Then you have this Thursday’s tilt with the Dallas Cowboys hosting the Green Bay Packers. Not surprisingly, many consider this contest a preview of the game in which the winner earns the right to be thumped by the Patriots in the Super Bowl NFC championship game. And why not? In looking at the other 14 teams in the conference, I see no club in the same elite class as the Cowboys and Packers.

It seems as though Dallas is on a mission to overcome the heart-wrenching loss to the Seattle Seahawks in last years’ wild card playoffs. QB Tony Romo, who was the holder on field goal attempts, dropped the snap on what would have been a chip shot kick to win the game. Instead, Dallas was dispatched early and Romo went in to hiding. Also, you have a focused wide receiver in Terrell Owens. With T.O. on a pace to score 20 touchdowns, all his press clippings have had to do with his work on the field. For the first time in about three years there’s been no off-field trashing of coaches and teammates, no alleged suicide attempts and, best of all, no extemporaneous press conferences from his deplorable agent Drew Rosenhaus.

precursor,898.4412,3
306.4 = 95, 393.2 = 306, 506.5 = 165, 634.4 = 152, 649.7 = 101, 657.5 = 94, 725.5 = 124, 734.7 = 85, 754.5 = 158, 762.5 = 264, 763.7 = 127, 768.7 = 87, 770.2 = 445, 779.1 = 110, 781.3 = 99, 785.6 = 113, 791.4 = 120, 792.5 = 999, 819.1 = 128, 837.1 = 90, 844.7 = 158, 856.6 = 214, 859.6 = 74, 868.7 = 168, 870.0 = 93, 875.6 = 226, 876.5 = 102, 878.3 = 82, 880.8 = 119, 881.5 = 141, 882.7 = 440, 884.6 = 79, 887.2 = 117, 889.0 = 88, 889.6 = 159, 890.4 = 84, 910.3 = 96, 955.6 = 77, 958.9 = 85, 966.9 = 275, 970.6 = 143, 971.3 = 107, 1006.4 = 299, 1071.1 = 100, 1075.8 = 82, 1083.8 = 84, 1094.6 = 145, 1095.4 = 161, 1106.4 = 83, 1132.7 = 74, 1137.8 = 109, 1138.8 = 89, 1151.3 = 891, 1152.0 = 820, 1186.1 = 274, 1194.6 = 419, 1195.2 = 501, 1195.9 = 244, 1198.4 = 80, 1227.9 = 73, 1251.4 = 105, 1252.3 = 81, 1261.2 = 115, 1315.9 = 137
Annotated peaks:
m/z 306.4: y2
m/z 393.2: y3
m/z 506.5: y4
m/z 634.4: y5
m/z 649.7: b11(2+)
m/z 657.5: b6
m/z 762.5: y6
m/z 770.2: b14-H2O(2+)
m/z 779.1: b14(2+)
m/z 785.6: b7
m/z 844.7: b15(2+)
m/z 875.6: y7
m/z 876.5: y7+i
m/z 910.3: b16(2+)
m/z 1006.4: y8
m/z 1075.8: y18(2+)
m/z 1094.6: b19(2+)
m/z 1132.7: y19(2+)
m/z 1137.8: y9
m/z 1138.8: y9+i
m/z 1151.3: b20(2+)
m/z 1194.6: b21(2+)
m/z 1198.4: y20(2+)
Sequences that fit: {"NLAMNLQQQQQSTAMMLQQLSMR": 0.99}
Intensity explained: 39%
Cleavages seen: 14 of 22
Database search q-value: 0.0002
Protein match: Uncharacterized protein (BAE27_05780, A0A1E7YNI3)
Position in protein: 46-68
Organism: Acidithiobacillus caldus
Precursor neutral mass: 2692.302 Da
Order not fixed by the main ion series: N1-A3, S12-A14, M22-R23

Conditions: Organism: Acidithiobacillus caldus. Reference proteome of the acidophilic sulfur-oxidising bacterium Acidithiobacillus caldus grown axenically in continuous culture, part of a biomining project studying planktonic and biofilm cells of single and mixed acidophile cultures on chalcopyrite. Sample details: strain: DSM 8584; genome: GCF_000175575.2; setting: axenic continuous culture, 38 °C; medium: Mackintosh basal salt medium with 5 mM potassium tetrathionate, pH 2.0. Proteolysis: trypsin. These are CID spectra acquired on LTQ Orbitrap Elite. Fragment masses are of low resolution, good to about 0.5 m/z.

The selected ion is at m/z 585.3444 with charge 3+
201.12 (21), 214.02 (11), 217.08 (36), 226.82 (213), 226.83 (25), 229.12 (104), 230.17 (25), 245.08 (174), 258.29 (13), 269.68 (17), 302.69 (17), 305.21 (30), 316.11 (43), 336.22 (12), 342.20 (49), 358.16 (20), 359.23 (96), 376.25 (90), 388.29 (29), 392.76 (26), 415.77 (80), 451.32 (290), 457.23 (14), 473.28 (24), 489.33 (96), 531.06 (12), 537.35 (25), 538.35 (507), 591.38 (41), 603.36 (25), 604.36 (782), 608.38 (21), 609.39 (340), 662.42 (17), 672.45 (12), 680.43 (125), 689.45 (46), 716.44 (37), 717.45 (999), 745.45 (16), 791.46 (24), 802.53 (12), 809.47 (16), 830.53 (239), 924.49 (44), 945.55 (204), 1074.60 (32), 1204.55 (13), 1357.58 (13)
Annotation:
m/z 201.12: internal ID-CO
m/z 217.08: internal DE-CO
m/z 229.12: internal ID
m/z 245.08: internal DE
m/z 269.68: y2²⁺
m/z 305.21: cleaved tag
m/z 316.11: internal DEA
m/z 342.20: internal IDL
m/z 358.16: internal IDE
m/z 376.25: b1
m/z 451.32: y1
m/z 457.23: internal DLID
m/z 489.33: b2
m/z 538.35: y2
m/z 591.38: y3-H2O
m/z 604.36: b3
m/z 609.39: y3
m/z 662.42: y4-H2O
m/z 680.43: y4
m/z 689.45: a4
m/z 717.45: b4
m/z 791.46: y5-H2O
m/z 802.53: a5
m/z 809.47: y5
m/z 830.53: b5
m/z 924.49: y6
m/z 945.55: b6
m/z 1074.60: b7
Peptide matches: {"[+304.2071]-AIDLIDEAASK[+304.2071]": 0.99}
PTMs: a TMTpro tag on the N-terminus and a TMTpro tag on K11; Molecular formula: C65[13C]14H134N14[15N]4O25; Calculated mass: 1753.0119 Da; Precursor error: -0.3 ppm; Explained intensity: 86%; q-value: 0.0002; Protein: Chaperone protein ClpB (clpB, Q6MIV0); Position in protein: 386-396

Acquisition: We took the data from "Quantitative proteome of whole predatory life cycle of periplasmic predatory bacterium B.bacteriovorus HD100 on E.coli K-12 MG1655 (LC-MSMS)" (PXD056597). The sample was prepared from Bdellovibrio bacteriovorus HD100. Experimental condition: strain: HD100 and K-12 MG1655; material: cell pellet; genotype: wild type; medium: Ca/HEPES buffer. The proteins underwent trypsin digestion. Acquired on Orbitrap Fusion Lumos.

On the Green Bay side of the ledger you have QB Brett Favre having his best season this millennia. In this his 17th NFL campaign, Favre has continued to eschew the retirement prospects for one reason only: To win another Super Bowl. It has been ten seasons since the Pack’s last appearance in the big game. While he still has fun playing the game, Favre is all about winning. Seeing the fervor with which he played last Thursday (where at one point he set a club record with 20 consecutive completions) tells me he won’t be satisfied unless he leads his team all the way to the championship.